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Karina Van Der Linde, Ljudmilla Timofejeva, Rachel L Egger, Birger Ilau, Reza Hammond, Chong Teng, Blake C Meyers, Gunther Doehlemann, Virginia Walbot
Small proteins are crucial signals during development, host defense, and physiology. Spatiotemporal restricted functions of signaling proteins remain challenging to study in planta. The several month span required to assess transgene expression, particularly in flowers, combined with the uncertainties from transgene position effects and ubiquitous or overexpression, makes monitoring of spatiotemporally restricted signaling proteins lengthy and difficult. This situation could be rectified with a transient assay in which protein deployment is controlled spatially and temporally in planta to assess protein functions, timing, and cellular targets as well as to facilitate rapid mutagenesis to define functional protein domains...
February 15, 2018: Plant Cell
Milorad Kojic, Mira Milisavljevic, William K Holloman
Cells maintain a small arsenal of resolving functions to process and eliminate complex DNA intermediates that result as a consequence of homologous recombination and distressed replication. Ordinarily the homologous recombination system serves as a high-fidelity mechanism to restore the integrity of a damaged genome, but in the absence of the appropriate resolving function it can turn DNA intermediates resulting from replication stress into pathological forms that are toxic to cells. Here we have investigated how the nucleases Mus81 and Gen1 and the helicase Blm contribute to survival after DNA damage or replication stress in Ustilago maydis cells with crippled yet homologous recombination-proficient forms of Brh2, the BRCA2 ortholog and primary Rad51 mediator...
February 2, 2018: DNA Repair
Christine L Kirkpatrick, Nicole C Parsley, Tessa E Bartges, Madeline E Cooke, Wilaysha S Evans, Lilian R Heil, Thomas J Smith, Leslie M Hicks
Fungal secondary metabolites represent a rich and largely untapped source for bioactive molecules, including peptides with substantial structural diversity and pharmacological potential. As methods proceed to take a deep dive into fungal genomes, complimentary methods to identify bioactive components are required to keep pace with the expanding fungal repertoire. We developed PepSAVI-MS to expedite the search for natural product bioactive peptides and herein demonstrate proof-of-principle applicability of the pipeline for the discovery of bioactive peptides from fungal secretomes via identification of the antifungal killer toxin KP4 from Ustilago maydis P4...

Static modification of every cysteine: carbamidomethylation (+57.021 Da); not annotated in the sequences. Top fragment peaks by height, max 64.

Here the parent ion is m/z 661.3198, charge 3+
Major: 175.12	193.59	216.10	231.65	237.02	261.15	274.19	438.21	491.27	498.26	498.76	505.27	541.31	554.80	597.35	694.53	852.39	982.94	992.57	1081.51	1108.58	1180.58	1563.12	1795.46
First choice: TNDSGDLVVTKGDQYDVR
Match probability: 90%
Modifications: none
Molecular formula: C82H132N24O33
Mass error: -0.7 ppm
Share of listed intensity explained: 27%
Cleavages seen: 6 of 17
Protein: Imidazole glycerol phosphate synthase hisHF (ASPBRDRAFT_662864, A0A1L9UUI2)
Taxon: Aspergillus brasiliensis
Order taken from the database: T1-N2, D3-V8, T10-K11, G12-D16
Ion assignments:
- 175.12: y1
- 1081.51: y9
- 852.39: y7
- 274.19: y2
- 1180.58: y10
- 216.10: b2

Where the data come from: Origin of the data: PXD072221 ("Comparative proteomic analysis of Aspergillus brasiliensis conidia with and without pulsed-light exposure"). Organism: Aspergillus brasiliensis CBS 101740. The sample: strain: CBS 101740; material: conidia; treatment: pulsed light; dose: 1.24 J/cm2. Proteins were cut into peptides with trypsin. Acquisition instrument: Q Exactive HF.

February 5, 2018: Journal of the American Society for Mass Spectrometry
Gabriel Schweizer, Karin Münch, Gertrud Mannhaupt, Jan Schirawski, Regine Kahmann, Julien Y Dutheil
Plants and fungi display a broad range of interactions in natural and agricultural ecosystems ranging from symbiosis to parasitism. These ecological interactions result in coevolution between genes belonging to different partners. A well-understood example are secreted fungal effector proteins and their host targets, which play an important role in pathogenic interactions. Biotrophic smut fungi (Basidiomycota) are well-suited to investigate the evolution of plant pathogens, because several reference genomes and genetic tools are available for these species...
January 30, 2018: Genome Biology and Evolution
Daniel Lanver, André N Müller, Petra Happel, Gabriel Schweizer, Fabian B Haas, Marek Franitza, Clément Pellegrin, Stefanie Reissmann, Janine Altmüller, Stefan A Rensing, Regine Kahmann
The corn smut fungus Ustilago maydis is a model organism for elucidating host colonization strategies of biotrophic fungi. Here we performed an in depth transcriptional profiling of the entire plant-associated development of U. maydis wild-type strains. In our analysis we focused on fungal metabolism, nutritional strategies, secreted effectors and regulatory networks. Secreted proteins were enriched in three distinct expression modules corresponding to stages on the plant surface, establishment of biotrophy and induction of tumors...
January 25, 2018: Plant Cell
Pei-Hua Chen, Jui-Yu Chou
Microbes have evolved ways of interference competition to gain advantage over their ecological competitors. The use of secreted antagonistic compounds by yeast cells is one of the prominent examples. Although this killer behavior has been thoroughly studied in laboratory yeast strains, our knowledge of the antagonistic specificity of killer effects in nature remains limited. In this study, yeast strains were collected from various niches and screened for antagonistic activity against one toxin-sensitive strain of Saccharomyces cerevisiae and three pathogenic fungi...
March 30, 2017: Polish Journal of Microbiology
Alexandra Matei, Corinna Ernst, Markus Günl, Björn Thiele, Janine Altmüller, Virginia Walbot, Björn Usadel, Gunther Doehlemann